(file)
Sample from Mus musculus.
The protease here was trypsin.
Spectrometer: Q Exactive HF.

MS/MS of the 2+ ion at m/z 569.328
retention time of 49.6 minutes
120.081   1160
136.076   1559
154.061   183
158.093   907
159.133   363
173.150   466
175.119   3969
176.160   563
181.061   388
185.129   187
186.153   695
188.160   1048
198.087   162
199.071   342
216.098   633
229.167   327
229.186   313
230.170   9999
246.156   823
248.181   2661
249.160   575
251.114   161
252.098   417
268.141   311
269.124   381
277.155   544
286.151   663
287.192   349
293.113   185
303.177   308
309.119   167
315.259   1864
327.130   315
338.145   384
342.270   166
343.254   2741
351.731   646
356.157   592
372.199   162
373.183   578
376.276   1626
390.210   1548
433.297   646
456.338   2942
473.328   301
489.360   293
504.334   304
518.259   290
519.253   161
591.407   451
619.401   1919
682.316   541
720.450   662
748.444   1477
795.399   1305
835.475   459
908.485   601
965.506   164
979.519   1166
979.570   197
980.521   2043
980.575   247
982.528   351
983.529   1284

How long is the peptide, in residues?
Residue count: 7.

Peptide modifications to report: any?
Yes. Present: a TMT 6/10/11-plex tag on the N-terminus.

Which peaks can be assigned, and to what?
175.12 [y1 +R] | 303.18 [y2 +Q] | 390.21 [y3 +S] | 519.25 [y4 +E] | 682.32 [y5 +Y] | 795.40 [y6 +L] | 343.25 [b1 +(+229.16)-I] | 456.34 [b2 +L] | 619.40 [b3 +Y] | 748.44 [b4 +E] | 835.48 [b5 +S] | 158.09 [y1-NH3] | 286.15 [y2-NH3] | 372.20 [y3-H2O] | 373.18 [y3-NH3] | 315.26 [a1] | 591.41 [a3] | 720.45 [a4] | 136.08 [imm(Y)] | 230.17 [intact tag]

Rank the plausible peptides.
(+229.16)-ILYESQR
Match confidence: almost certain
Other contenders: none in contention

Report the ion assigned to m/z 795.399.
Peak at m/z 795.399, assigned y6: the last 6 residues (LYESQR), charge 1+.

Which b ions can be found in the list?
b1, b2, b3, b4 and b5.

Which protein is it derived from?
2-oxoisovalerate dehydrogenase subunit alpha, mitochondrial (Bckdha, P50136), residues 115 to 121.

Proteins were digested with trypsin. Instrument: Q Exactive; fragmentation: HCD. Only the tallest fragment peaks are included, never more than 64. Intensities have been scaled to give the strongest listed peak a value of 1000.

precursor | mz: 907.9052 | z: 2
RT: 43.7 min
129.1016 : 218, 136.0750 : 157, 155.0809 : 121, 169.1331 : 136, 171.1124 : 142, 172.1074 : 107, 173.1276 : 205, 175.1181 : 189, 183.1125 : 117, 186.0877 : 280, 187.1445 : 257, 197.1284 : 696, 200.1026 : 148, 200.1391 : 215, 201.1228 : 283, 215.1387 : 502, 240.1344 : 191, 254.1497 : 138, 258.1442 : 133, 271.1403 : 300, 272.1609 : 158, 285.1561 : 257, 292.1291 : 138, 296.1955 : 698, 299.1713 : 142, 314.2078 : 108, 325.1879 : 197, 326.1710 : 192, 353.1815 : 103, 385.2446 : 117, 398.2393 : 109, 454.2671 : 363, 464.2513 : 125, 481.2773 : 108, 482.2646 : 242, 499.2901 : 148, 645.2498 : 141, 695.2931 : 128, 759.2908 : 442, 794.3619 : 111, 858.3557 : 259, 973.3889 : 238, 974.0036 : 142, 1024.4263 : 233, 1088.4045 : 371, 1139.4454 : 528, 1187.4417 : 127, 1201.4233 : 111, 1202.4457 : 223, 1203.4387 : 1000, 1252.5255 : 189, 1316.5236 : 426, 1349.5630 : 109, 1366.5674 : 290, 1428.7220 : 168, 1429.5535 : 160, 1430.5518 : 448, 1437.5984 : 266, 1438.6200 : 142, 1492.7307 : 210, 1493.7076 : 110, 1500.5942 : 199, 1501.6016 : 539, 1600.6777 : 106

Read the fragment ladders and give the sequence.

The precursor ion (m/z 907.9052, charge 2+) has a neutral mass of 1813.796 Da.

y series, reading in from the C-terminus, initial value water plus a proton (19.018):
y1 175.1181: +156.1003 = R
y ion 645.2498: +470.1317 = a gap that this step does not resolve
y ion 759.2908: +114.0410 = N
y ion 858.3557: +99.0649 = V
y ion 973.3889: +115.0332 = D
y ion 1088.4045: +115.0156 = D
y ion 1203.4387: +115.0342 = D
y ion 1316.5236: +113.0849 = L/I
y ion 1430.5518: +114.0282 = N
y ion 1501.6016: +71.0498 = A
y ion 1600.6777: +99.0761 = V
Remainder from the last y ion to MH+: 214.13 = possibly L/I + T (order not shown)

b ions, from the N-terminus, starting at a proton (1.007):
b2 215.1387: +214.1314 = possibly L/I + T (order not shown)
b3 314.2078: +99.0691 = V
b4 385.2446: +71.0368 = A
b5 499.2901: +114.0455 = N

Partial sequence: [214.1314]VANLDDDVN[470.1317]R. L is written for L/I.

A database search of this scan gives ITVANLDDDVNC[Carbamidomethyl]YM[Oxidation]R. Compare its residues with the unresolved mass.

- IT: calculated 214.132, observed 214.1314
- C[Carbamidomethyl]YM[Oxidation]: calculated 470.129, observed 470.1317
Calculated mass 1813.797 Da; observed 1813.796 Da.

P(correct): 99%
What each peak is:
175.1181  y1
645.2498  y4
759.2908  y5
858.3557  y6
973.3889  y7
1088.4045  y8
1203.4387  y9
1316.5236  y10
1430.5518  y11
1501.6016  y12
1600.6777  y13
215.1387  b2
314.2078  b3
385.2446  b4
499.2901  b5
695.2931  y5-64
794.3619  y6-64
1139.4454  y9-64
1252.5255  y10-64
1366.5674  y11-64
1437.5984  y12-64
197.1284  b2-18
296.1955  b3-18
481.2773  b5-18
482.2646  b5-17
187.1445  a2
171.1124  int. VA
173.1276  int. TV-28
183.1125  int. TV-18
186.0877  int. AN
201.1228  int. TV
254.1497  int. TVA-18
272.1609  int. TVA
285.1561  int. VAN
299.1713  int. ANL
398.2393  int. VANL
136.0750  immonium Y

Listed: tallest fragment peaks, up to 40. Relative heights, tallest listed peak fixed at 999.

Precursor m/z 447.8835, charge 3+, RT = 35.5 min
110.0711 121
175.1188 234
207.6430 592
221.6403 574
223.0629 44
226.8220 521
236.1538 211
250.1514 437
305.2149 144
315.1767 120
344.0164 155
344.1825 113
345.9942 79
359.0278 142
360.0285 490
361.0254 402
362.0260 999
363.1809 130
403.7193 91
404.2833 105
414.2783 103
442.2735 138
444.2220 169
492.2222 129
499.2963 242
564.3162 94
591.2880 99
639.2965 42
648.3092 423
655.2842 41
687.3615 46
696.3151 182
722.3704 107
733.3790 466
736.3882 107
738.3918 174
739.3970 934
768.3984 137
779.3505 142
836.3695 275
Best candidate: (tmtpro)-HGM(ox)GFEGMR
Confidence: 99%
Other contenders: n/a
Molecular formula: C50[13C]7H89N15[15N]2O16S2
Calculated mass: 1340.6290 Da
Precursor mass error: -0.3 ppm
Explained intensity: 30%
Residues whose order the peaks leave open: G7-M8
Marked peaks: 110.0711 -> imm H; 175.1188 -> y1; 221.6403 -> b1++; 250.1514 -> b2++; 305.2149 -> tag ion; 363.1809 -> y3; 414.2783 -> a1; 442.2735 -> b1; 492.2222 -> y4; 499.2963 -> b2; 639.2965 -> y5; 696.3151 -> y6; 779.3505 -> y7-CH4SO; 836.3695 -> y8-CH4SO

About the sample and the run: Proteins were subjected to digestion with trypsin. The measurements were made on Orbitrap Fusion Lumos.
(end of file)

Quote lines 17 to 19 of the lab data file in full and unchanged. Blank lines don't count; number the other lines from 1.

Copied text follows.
188.160   1048
198.087   162
199.071   342